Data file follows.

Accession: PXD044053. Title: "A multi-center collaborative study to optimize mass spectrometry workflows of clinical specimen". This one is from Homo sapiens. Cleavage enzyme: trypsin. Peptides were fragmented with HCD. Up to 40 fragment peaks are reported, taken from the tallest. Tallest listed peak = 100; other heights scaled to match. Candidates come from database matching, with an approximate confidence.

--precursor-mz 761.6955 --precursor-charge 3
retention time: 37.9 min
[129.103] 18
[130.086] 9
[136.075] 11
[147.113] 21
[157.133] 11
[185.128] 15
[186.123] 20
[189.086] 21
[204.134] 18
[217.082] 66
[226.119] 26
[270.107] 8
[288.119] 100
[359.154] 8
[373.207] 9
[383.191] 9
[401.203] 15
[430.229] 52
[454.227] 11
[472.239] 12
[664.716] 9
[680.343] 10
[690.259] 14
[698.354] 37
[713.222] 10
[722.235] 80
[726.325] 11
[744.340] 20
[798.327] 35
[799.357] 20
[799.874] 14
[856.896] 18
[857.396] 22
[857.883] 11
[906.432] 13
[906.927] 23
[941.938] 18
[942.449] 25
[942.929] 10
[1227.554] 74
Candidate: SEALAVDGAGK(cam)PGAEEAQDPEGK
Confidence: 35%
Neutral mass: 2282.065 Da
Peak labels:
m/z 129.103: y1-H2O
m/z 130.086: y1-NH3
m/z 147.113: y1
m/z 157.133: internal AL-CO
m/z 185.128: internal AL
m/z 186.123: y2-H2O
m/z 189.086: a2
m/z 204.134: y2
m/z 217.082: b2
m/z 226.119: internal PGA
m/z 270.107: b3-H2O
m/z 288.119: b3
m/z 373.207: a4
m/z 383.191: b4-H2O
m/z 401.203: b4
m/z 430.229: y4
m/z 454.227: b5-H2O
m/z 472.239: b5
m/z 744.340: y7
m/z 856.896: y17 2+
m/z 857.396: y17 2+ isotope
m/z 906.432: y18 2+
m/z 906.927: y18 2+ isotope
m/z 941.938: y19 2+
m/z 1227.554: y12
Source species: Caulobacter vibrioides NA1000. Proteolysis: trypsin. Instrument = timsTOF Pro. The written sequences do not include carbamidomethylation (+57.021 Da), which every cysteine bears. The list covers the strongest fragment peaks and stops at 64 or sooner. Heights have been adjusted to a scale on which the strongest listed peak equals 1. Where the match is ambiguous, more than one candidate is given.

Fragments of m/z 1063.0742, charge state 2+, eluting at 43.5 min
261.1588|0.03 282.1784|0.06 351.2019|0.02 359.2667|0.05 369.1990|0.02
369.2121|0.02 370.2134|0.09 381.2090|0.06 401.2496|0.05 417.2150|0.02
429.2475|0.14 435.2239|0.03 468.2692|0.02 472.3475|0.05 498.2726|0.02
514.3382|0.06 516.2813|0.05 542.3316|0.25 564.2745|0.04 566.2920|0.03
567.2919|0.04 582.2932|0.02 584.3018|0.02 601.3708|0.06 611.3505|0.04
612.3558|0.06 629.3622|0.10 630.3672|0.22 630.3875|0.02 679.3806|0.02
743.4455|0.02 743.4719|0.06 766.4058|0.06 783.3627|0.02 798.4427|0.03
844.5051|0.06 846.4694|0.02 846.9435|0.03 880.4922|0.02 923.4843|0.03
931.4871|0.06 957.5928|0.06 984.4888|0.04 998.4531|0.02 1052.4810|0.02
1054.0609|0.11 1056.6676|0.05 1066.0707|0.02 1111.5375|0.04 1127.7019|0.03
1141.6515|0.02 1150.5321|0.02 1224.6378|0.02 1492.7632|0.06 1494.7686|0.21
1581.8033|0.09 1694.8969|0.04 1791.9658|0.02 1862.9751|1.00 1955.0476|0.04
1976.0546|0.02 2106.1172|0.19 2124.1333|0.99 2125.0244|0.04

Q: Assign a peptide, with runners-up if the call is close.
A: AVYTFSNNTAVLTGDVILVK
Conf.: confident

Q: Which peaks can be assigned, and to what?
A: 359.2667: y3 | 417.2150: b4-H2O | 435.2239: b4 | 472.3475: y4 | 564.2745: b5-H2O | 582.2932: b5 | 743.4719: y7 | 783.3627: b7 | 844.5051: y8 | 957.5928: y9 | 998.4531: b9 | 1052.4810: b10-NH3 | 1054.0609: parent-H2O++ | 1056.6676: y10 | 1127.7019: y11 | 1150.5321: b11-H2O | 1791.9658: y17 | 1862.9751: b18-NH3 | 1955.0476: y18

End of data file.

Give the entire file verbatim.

Accession: PXD044053. Title: "A multi-center collaborative study to optimize mass spectrometry workflows of clinical specimen". This one is from Homo sapiens. Cleavage enzyme: trypsin. Peptides were fragmented with HCD. Up to 40 fragment peaks are reported, taken from the tallest. Tallest listed peak = 100; other heights scaled to match. Candidates come from database matching, with an approximate confidence.

--precursor-mz 761.6955 --precursor-charge 3
retention time: 37.9 min
[129.103] 18
[130.086] 9
[136.075] 11
[147.113] 21
[157.133] 11
[185.128] 15
[186.123] 20
[189.086] 21
[204.134] 18
[217.082] 66
[226.119] 26
[270.107] 8
[288.119] 100
[359.154] 8
[373.207] 9
[383.191] 9
[401.203] 15
[430.229] 52
[454.227] 11
[472.239] 12
[664.716] 9
[680.343] 10
[690.259] 14
[698.354] 37
[713.222] 10
[722.235] 80
[726.325] 11
[744.340] 20
[798.327] 35
[799.357] 20
[799.874] 14
[856.896] 18
[857.396] 22
[857.883] 11
[906.432] 13
[906.927] 23
[941.938] 18
[942.449] 25
[942.929] 10
[1227.554] 74
Candidate: SEALAVDGAGK(cam)PGAEEAQDPEGK
Confidence: 35%
Neutral mass: 2282.065 Da
Peak labels:
m/z 129.103: y1-H2O
m/z 130.086: y1-NH3
m/z 147.113: y1
m/z 157.133: internal AL-CO
m/z 185.128: internal AL
m/z 186.123: y2-H2O
m/z 189.086: a2
m/z 204.134: y2
m/z 217.082: b2
m/z 226.119: internal PGA
m/z 270.107: b3-H2O
m/z 288.119: b3
m/z 373.207: a4
m/z 383.191: b4-H2O
m/z 401.203: b4
m/z 430.229: y4
m/z 454.227: b5-H2O
m/z 472.239: b5
m/z 744.340: y7
m/z 856.896: y17 2+
m/z 857.396: y17 2+ isotope
m/z 906.432: y18 2+
m/z 906.927: y18 2+ isotope
m/z 941.938: y19 2+
m/z 1227.554: y12
Source species: Caulobacter vibrioides NA1000. Proteolysis: trypsin. Instrument = timsTOF Pro. The written sequences do not include carbamidomethylation (+57.021 Da), which every cysteine bears. The list covers the strongest fragment peaks and stops at 64 or sooner. Heights have been adjusted to a scale on which the strongest listed peak equals 1. Where the match is ambiguous, more than one candidate is given.

Fragments of m/z 1063.0742, charge state 2+, eluting at 43.5 min
261.1588|0.03 282.1784|0.06 351.2019|0.02 359.2667|0.05 369.1990|0.02
369.2121|0.02 370.2134|0.09 381.2090|0.06 401.2496|0.05 417.2150|0.02
429.2475|0.14 435.2239|0.03 468.2692|0.02 472.3475|0.05 498.2726|0.02
514.3382|0.06 516.2813|0.05 542.3316|0.25 564.2745|0.04 566.2920|0.03
567.2919|0.04 582.2932|0.02 584.3018|0.02 601.3708|0.06 611.3505|0.04
612.3558|0.06 629.3622|0.10 630.3672|0.22 630.3875|0.02 679.3806|0.02
743.4455|0.02 743.4719|0.06 766.4058|0.06 783.3627|0.02 798.4427|0.03
844.5051|0.06 846.4694|0.02 846.9435|0.03 880.4922|0.02 923.4843|0.03
931.4871|0.06 957.5928|0.06 984.4888|0.04 998.4531|0.02 1052.4810|0.02
1054.0609|0.11 1056.6676|0.05 1066.0707|0.02 1111.5375|0.04 1127.7019|0.03
1141.6515|0.02 1150.5321|0.02 1224.6378|0.02 1492.7632|0.06 1494.7686|0.21
1581.8033|0.09 1694.8969|0.04 1791.9658|0.02 1862.9751|1.00 1955.0476|0.04
1976.0546|0.02 2106.1172|0.19 2124.1333|0.99 2125.0244|0.04

Q: Assign a peptide, with runners-up if the call is close.
A: AVYTFSNNTAVLTGDVILVK
Conf.: confident

Q: Which peaks can be assigned, and to what?
A: 359.2667: y3 | 417.2150: b4-H2O | 435.2239: b4 | 472.3475: y4 | 564.2745: b5-H2O | 582.2932: b5 | 743.4719: y7 | 783.3627: b7 | 844.5051: y8 | 957.5928: y9 | 998.4531: b9 | 1052.4810: b10-NH3 | 1054.0609: parent-H2O++ | 1056.6676: y10 | 1127.7019: y11 | 1150.5321: b11-H2O | 1791.9658: y17 | 1862.9751: b18-NH3 | 1955.0476: y18